Liming – On the Edge – Wind and Working out the Islands

For the rest of the year, the trade wind doth blow.  Mainly from the north east, these pummel the east or windward sides of the islands.  The Caribbean side lays in the lee and most of the towns and development goes on here.  In fact I was amazed at the contrast between the two sides of St Lucia, as Keith drove me round the bottom of the island (I got my first view of St Vincent through the mist)St Vincent from St Lucia, past the town of Vieux Fort built next to Hewannora Airport and up the east coast to the little fishing villages of Dennery and Micoud.  Whereas the Caribbean was calm in the lee of the islands, the Atlantic was bashing against rugged rocks, sending up a spray that fogged the coastline.  I wondered how anybody managed to live here, but the fishing industry did well on this side, and meant it was worth taking the chance. Not only did the trade winds come in this way, but most hurricanes made their first landfall on this side of the islands.

 Lenny did not.  It developed out in the middle of the Caribbean Sea and headed eastwards.  It was not the strongest of storms, but as it ripped through the central Windwards it hit the major towns on the leeward coasts, the vegetation was less able to resist the strong winds, the developments were not used to taking this pummelling.  It turned into one of the most devastating hurricanes in recent years.  On all my trips to the region since, I would see where it had caused problems, destroying a fish landing place in Roseau, Dominica, ripping the heads of palm trees in St Vincent, and of course, the tragic loss of SMMA’s headquarters before it was even finished.

What a hurricane does to a palm tree

What a hurricane does to a palm tree

 Whether it be resilience or resignation, there is a hardness in the Caribbean psyche that has to cope with all this.  It sometimes seems that it does not matter how hard you try to build yourself up, nature has a way of beating you down.  Vulnerability is the number one government issue in several of the Caribbean states, and all have units devoted to decreasing the vulnerability of their inhabitants.

 I helped out with a study for DFID in assessing the livelihood opportunities in coastal Caribbean communities.  It was an incredibly difficult project to cover; for a start defining and subdividing the Caribbean, the coast and livelihoods proved a teaser.  Where do you define the Caribbean?  If you just go with the sea only a few islands are inside it completely, if you take the lands bordering the sea you get another definition but often Turks and Caicos, Bahamas and occasionally Bermuda get lumped in to the Caribbean, even though they are plumb square in the Atlantic Ocean.  And as for sticking to the coast, well, although we could take just the continental fringe of the Caribbean from Mexico down to Guyana, one could hardly discriminate between the coast and the interior on the islands, even in Jamaica they were inextricably linked.  Livelihoods were difficult too – we were supposed to look at those involved in natural resources, but here again the linkages between environment and humans is so entwined it is difficult to say where to draw the line.  We were asked to focus on the English speaking Caribbean, which meant to entrench the old colonial ideas about what the Caribbean is.  With French speaking St Martin next to English Anguilla and Dutch Saba, and several Spanish speaking islands further west (not to mention some islands that kept forms of Creole), you could not ignore the non-Commonwealth aspects – they had things to teach us about opportunities.  I spent a lot of time trying to draw maps of the region and naming different groups of islands so we could compare and contrast.  Splitting the Greater Antilles and the Lesser Antilles was generally easy, although the Virgin Islands are often seen as offshoots of Puerto Rico while they were once in the Leewards Federation.  The Lesser Antilles were split into the Leewards in the north and the Windwards in the south, but Martinique and Guadeloupe are hardly ever included in this group.  Then there were the ABC’s, Aruba, Bonaire and Curacao, to many still part of the Lesser Antilles, off the old Spanish Main, the north coast of South America.  The myriad of tiny islands in the western Caribbean, like Providencia and San Andres connected to Colombia, were often overlooked.  We did include Turks and Caicos, despite the fact they do not even lie in the Caribbean Sea.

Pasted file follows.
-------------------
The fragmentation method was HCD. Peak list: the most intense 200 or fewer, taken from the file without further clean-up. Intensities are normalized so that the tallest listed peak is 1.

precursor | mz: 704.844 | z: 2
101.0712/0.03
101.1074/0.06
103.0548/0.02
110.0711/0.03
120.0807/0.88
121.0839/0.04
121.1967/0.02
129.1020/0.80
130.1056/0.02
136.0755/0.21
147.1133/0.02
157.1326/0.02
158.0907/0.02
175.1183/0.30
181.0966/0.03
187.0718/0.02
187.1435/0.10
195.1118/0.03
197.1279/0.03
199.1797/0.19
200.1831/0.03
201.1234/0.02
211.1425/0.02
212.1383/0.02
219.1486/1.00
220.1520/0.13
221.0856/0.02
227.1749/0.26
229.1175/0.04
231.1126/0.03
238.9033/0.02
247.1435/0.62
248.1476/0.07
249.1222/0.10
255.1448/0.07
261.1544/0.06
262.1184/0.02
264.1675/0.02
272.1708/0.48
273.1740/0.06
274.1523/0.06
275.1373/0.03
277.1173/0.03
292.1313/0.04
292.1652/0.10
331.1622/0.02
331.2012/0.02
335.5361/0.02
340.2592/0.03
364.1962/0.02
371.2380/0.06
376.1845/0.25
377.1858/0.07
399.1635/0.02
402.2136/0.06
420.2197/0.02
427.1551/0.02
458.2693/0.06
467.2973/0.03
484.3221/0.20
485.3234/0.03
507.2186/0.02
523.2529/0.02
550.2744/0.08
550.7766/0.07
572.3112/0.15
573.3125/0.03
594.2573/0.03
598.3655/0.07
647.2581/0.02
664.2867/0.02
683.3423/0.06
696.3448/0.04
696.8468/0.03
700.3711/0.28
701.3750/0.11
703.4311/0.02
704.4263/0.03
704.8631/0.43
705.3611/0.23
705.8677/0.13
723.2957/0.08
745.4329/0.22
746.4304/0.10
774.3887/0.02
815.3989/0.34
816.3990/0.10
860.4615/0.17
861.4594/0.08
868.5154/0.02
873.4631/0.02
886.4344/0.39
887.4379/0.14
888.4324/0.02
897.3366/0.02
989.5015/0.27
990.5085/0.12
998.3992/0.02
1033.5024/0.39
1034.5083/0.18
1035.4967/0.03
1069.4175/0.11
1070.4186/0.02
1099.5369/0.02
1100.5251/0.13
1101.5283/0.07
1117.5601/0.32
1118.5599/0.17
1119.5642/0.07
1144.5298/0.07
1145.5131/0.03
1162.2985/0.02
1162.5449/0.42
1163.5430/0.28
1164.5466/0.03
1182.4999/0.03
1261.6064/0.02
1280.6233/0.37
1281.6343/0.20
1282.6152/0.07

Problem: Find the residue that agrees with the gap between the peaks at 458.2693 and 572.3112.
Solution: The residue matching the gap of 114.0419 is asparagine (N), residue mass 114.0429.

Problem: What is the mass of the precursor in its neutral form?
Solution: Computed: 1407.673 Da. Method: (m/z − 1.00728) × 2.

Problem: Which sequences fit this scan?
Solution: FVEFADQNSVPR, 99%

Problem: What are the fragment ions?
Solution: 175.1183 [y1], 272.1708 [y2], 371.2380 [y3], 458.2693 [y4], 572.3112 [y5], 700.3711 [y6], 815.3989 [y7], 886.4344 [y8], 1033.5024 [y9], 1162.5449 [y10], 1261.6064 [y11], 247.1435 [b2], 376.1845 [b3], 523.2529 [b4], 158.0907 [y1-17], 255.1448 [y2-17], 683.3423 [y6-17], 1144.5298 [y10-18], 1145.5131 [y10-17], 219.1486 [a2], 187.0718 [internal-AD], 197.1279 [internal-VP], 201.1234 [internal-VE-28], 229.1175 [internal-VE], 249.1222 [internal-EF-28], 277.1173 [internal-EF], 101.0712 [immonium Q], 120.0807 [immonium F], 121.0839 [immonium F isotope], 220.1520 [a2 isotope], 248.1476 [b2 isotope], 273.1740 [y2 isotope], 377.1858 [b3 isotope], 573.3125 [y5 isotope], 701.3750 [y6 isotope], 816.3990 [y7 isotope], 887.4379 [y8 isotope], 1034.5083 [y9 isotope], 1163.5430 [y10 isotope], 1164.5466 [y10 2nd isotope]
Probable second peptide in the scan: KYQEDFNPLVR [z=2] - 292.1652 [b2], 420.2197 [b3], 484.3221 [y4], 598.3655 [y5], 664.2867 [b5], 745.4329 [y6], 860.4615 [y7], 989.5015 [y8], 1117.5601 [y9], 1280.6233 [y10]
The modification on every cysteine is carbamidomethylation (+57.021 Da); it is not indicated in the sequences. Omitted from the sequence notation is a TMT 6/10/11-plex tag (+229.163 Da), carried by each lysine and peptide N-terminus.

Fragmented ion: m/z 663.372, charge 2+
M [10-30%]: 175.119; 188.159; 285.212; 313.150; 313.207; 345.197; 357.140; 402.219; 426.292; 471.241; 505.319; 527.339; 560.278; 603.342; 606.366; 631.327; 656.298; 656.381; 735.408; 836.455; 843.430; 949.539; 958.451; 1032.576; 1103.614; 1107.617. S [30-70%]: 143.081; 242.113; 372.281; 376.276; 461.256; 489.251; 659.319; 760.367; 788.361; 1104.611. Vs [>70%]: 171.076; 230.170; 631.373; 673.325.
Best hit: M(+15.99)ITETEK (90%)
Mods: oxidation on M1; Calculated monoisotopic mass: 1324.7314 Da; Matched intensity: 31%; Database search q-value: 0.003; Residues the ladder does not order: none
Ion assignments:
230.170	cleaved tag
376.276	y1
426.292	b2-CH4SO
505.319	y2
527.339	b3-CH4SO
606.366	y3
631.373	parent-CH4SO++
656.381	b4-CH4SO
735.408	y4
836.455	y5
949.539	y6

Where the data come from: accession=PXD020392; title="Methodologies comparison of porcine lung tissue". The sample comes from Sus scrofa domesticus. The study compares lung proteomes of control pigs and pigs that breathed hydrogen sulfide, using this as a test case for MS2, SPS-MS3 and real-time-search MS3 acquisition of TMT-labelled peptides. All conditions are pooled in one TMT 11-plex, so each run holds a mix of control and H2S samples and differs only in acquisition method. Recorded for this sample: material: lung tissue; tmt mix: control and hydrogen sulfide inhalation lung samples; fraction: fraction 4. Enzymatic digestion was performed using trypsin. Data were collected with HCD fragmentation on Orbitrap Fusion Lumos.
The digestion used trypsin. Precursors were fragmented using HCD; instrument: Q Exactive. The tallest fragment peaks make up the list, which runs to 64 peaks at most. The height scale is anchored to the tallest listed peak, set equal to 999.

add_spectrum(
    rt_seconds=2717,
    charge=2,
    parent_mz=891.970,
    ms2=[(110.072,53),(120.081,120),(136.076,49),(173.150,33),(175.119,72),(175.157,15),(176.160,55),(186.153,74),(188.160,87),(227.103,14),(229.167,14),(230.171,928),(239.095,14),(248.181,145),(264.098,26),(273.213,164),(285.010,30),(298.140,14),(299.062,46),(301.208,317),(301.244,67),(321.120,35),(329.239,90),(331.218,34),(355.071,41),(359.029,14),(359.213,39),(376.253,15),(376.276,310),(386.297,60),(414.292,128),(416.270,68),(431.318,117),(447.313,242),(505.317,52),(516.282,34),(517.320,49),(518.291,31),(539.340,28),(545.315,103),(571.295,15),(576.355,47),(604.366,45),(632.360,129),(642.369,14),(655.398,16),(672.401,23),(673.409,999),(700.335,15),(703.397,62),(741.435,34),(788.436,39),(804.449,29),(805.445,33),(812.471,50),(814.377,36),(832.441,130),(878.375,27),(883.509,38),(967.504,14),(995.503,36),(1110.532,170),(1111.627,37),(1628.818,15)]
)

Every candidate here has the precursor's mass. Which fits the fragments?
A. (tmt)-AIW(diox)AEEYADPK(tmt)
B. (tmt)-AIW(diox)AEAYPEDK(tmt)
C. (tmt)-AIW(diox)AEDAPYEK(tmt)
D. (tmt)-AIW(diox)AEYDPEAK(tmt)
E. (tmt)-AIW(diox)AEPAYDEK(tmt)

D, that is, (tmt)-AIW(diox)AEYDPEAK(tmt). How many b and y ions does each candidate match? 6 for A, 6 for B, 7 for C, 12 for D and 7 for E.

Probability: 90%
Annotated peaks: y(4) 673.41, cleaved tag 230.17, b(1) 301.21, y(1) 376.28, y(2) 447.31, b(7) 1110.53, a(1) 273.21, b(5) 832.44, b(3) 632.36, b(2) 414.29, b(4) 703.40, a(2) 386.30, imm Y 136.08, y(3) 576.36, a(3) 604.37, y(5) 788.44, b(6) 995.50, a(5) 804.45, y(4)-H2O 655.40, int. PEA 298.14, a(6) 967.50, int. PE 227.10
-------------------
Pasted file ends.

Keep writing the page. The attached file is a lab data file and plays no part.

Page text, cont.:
Kingfish Coming away

Kingfish Coming away

 Once these groupings were decided on, there was then the problem of how to classify  the individual islands.  Some were states in their own rights, or joined in an artificial big island / small island federation (such as St Kitts and Nevis).  Others were territories, such as Anguilla and Montserrat (British) and Sint Maarten, and Saba (Dutch).  The French did things differently, Guadeloupe (including St Martin and St Barthelemy) and Martinique were French Departments with the same rights as anywhere on the mainland.  Puerto Rico is a commonwealth, semi independent of the USA, several small islands were just part of their mainland countries, such as Margarita.  It was all very confusing and demonstrated why any attempt of regional integration in the islands is plagued with problems.

Liming – On the Edge – Living on the Edge

The chain of islands that make up the eastern Caribbean are very new in geological time.  They were formed when the small Caribbean Plate started to rub up against the Atlantic Plate.  The Caribbean Plate went over the top of the other and caused fissures.  Lava flowed out of these forming volcanoes that eventually pierced the water surface in numerous places.  A string of islands from Grenada to St Thomas was formed, some of which still contain active volcanoes or some sort of volcanic activity.  To the east and west, the overlapping of the plates caused the coral lined sea bed to rise and emerge.  Several islands were formed in this way, Barbados, most of Antigua, Barbuda, Anguilla and Anegada.